President Barack Obama (Getty Images)

Robert Burns of the Associated Press is reporting that the Pentagon is about to pull its attack planes out of the international air campaign in Libya, hoping NATO partners can take up the slack. The announcement Thursday drew sharp reactions from some in Congress, who wondered aloud why the Obama administration would bow out of a key element of the strategy for protecting Libyan civilians and crippling Muammar Qaddafi's army.

"Odd," "troubling" and "unnerving" were among critical comments by senators pressing for an explanation of the announcement by Defense Secretary Robert Gates and Joint Chiefs Chairman Adm. Mike Mullen that American combat missions will end Saturday.

"Your timing is exquisite," Sen. John McCain (R-Ariz.) said sarcastically, alluding to Qaddafi's military advances this week.

Gates and Mullen also stated that the U.S. should not arm rebel forces because there are plenty of other countries that can do that. The White House press secretary, Jay Carney, said he saw no contradiction between Gates' remarks and President Barack Obama's statement that "he has not ruled it in or out." As yet, none of Obama's top advisers have publicly advocated a significant expansion of the U.S. role aiding the opposition. Sen. Lindsey Graham (R-S.C.) suggested that the pullback might jeopardize congressional support for the Libya mission.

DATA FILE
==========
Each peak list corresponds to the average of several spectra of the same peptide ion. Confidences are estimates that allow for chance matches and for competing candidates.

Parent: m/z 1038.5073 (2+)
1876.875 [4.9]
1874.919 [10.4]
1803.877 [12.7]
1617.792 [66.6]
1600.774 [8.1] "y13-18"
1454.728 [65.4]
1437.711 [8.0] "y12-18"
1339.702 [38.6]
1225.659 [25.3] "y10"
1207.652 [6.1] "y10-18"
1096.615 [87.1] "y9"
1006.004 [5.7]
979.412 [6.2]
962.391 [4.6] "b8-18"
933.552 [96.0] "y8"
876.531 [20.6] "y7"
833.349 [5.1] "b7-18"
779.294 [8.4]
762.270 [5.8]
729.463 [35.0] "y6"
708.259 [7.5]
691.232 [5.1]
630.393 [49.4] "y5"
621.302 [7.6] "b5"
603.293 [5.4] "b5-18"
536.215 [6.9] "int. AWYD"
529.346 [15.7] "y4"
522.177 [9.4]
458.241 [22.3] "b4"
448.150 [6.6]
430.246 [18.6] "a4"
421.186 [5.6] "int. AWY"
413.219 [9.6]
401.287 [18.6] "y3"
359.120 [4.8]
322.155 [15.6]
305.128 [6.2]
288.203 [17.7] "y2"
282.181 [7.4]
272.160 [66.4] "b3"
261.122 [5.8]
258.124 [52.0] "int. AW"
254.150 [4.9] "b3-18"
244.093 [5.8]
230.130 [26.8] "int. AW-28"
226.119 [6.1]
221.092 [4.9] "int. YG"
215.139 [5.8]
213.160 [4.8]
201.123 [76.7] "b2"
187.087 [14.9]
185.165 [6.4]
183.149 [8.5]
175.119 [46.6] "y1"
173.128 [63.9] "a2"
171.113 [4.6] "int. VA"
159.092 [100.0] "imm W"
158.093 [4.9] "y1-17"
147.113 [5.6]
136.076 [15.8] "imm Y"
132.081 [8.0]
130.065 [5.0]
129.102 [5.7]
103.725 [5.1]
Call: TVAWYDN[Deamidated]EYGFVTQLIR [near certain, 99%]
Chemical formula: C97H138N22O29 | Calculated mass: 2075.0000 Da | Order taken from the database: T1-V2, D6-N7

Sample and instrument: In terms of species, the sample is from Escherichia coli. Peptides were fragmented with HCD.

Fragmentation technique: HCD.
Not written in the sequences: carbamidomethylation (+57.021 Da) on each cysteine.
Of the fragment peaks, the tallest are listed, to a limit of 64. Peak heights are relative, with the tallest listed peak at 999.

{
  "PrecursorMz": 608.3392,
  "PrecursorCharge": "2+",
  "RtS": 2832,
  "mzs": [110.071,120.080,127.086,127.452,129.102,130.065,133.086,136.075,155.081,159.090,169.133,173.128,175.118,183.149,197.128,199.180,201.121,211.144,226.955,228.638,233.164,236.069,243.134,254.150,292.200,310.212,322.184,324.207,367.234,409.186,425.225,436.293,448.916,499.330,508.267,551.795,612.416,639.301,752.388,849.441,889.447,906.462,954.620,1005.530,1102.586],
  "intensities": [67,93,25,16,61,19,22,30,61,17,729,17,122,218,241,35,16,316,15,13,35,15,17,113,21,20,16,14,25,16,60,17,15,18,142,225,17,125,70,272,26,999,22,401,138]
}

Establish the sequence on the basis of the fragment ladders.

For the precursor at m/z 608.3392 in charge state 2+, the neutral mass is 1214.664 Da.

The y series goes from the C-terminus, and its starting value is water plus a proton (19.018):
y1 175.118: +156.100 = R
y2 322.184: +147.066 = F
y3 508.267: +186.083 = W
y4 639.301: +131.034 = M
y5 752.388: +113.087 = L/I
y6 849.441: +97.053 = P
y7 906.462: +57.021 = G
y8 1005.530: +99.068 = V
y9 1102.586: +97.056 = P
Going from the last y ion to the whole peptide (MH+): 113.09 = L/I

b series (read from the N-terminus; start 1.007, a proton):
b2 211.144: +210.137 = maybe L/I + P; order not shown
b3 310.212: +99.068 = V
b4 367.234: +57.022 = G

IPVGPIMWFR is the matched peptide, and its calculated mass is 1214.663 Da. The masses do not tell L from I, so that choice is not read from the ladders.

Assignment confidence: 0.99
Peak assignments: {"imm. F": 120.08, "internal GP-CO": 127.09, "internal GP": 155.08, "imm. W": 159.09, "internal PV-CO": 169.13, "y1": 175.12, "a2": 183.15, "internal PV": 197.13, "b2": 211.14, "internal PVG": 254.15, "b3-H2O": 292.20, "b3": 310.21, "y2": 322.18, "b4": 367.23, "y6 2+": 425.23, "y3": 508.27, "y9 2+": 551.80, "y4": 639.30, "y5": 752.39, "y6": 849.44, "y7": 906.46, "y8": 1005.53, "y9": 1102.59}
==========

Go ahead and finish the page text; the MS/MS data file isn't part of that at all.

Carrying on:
What was the point of the speech on Libya earlier this week if we were pulling out? Why get involved in the crisis in the first place and then pull out so quickly? Many people, including Americans, are wondering if there was a strategy at all. Perhaps it is the cost of being in Libya that caused the president to pull the plug. This recent move definitely leaves more questions than answers.


Read more at Yahoo News.

In other news: Nielsen Study: African Americans Watch More Television Than Any Other Group.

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